The first thing you saw when you walked into the art room was a life sized papier-mâché Buddy Holly. The walls were a sprawling quilt of patchwork murals of animals, skulls, or cars, painted thick and daring on the masonry and signed by their respective artists as far back as the ‘60s. Like relics of high school students’ past, the room was a colourful menagerie of wire sculpture, clumsily glazed pottery, and stacks of paintings. Squeezed tubes of paint, discarded bits of electronics, and brushes stained blue, red, and yellow completed the artscape. At the front of the room, a stout man with a pleasant round face and black apron introduced himself as Mr. Nadurak, the art teacher. His smile was mischievous. He sat in a creaky chair, feet up on his desk which was piled high with neglected paperwork. Behind him stood a green chalkboard with the ghost of the previous year still chalked onto its surface. It was 1999 in Regina, Saskatchewan. It was the year I discovered art.
Having touched some tender part of my teenage soul, a recreation of Van Gogh’s ‘Sorrowing Old Man (At Eternity’s Gate)’ was the first thing I painted. I used bold strokes, dipping into cobalt blue, yellow ochre, burnt sienna, and black, my hands seeming to work of their own accord. Mr. Nadurak was the first person to tell me I was talented in art and he lent me a book about Vincent Van Gogh’s life. A new world, comfortable and lush and green, had awoken inside me.
The following year I painted a recreation of ‘Starry Night’, with all its mysterious swirls of movement and colour. I left it on a stand in the corner of the art room to dry. It was from that stand that someone stole it during the lunch hour one sorrowful Friday. I was equal parts devastated and flattered. I mourned the way only a 15 year old can mourn, but in the back of my mind was a spark: something I made was worth breaking the rules for. I grew wary of painting at school after that, so Mr. Nadurak agreed to let me paint at home, bringing the finished paintings in only for grading.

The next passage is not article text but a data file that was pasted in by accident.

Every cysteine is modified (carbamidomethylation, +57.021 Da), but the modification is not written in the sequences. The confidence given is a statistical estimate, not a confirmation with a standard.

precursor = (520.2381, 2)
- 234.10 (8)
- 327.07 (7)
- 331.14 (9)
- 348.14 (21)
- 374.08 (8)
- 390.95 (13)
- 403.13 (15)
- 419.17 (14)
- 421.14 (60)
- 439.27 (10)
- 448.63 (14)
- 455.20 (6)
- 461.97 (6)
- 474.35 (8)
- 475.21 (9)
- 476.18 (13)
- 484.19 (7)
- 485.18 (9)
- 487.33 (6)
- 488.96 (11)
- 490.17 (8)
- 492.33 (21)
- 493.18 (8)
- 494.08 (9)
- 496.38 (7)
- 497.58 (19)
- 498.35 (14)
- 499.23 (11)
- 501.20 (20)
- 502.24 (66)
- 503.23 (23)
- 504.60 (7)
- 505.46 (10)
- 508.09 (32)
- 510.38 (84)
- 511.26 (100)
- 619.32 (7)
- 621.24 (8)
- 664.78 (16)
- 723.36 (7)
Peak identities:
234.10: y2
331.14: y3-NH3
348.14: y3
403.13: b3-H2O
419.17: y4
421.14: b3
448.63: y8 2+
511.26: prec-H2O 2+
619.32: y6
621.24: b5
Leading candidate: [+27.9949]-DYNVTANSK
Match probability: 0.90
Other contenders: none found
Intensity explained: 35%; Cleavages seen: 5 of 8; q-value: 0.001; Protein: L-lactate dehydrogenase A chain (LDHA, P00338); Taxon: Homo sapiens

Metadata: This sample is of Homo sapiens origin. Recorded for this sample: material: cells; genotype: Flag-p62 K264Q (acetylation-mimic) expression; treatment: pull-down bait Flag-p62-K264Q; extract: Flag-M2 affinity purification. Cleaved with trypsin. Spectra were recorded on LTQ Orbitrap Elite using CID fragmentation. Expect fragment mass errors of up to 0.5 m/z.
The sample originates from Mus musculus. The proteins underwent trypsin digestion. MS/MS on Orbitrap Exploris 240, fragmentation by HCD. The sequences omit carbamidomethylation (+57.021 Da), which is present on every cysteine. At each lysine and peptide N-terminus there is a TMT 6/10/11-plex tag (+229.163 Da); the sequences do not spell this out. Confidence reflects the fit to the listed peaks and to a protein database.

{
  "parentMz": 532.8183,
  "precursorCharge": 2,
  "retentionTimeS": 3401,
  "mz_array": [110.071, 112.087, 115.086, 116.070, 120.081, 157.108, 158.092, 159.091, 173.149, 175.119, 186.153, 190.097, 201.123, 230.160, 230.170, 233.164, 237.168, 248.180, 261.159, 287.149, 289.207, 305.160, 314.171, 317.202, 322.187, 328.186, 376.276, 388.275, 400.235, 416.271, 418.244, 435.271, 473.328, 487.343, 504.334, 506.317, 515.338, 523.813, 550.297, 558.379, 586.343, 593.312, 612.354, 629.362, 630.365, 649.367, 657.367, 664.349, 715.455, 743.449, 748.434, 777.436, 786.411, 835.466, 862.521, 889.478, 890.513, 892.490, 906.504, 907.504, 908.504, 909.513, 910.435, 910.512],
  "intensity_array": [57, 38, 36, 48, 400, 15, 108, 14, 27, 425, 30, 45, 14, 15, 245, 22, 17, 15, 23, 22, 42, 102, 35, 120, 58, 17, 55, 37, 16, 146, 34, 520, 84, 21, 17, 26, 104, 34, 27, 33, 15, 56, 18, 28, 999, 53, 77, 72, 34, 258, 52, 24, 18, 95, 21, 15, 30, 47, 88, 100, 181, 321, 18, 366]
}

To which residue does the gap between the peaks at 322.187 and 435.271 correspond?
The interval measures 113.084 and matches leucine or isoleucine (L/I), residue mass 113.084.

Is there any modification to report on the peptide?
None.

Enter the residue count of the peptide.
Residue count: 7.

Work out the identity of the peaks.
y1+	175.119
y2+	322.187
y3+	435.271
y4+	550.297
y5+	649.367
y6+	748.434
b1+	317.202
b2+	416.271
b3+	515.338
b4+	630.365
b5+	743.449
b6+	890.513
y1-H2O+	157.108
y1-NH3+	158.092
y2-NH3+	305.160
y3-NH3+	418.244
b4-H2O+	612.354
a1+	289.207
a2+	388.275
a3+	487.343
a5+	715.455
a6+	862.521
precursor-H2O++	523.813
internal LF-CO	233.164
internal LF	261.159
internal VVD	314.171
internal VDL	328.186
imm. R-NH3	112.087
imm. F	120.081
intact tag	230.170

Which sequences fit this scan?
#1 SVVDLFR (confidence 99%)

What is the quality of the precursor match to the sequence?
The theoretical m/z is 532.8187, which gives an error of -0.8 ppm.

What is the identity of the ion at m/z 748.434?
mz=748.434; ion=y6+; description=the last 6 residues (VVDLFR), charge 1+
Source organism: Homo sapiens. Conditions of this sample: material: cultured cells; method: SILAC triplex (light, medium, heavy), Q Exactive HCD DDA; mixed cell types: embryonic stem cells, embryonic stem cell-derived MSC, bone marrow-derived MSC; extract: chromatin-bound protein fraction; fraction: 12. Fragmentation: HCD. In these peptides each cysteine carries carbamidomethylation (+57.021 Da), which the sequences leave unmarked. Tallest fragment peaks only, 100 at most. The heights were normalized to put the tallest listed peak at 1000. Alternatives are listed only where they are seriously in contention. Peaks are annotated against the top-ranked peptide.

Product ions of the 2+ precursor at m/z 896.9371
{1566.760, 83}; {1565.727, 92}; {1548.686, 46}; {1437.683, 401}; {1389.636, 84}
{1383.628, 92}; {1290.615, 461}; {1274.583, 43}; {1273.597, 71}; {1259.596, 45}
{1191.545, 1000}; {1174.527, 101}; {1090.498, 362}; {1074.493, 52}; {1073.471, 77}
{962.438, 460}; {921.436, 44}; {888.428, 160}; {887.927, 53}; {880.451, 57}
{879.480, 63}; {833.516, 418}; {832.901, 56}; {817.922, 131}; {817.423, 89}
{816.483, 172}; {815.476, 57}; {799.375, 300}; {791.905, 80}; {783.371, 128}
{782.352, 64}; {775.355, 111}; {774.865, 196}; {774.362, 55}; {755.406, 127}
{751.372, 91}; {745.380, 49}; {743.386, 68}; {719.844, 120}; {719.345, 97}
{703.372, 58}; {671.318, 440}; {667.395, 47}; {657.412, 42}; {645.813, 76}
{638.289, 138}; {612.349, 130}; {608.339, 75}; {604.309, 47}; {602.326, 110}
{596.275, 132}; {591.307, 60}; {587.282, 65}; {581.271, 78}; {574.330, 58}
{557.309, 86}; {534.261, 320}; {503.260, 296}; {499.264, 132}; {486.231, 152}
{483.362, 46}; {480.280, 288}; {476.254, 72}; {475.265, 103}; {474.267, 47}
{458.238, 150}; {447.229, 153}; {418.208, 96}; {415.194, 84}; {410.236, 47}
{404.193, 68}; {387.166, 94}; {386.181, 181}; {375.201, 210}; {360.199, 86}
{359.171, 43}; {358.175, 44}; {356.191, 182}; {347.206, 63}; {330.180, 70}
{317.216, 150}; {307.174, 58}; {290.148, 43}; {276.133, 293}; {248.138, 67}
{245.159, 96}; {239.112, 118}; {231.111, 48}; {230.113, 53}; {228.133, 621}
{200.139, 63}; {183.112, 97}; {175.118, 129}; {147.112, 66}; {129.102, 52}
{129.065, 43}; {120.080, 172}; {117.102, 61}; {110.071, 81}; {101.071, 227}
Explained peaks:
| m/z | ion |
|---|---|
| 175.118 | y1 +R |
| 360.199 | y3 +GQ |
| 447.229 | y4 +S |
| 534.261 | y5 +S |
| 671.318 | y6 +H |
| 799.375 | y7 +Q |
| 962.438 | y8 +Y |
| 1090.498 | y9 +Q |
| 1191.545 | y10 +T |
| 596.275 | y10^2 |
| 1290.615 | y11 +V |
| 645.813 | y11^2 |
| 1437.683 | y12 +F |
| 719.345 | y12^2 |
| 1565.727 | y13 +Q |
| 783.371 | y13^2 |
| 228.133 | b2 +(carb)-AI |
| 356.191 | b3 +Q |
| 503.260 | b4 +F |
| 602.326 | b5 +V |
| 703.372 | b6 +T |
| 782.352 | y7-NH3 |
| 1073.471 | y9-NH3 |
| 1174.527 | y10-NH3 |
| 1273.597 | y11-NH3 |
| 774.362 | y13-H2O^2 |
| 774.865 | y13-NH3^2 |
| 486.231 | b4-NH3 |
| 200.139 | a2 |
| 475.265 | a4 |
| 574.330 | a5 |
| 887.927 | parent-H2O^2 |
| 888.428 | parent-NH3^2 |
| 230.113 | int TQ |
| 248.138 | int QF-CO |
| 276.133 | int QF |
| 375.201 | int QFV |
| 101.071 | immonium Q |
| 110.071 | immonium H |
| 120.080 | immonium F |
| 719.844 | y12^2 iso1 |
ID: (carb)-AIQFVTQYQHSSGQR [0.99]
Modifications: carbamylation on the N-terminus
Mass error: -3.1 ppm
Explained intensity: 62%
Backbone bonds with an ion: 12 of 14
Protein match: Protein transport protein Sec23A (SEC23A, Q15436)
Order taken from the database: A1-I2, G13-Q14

I brought it up at supper time, sitting across from my mother at our kitchen table, which barely held itself together with glue. A floral plastic tablecloth hid cigarette burns and its skirt swished as my two younger sisters kicked at each other under the table. It was there that I asked the question I already knew the answer to, but asked anyway. I asked my mother for a set of oil paints and a few canvases to paint. I told her it was for school. The answer came through a blue cloud of cigarette smoke intermingling with the scent of beer. We couldn’t afford it.
When he asked me how painting at home was going, I told Mr. Nadurak it wasn’t working out, and despite the shame that comes hand in hand with poverty I told him why. He nodded without judgement and motioned for me to follow him. His eyes twinkled as he opened the storage room door to a tiny room with metal shelving that went all the way up to the ceiling. Each level overflowed with tubes and bottles and pans of colour. Brushes stood out of tin cans, tall and proud like soldiers. Pencils, sticks of charcoal, pastel blocks and wax crayons stuck out of cardboard boxes like technicolour porcupines. My heart swelled to fill the room as Mr. Nadurak filled my backpack with crinkled metal tubes in every shade. He threw in a smattering of brushes and a small jar of turpentine. He invited me to drop by the room at the end of the day to pick up some primed Masonite panels to paint on. I thanked him through tears. “No problem,” he said, “just remember me when you’re a world famous artist”. I walked around for the rest of the day as if floating through a dream, with the weight of priceless treasure in my bag. The weight of a future.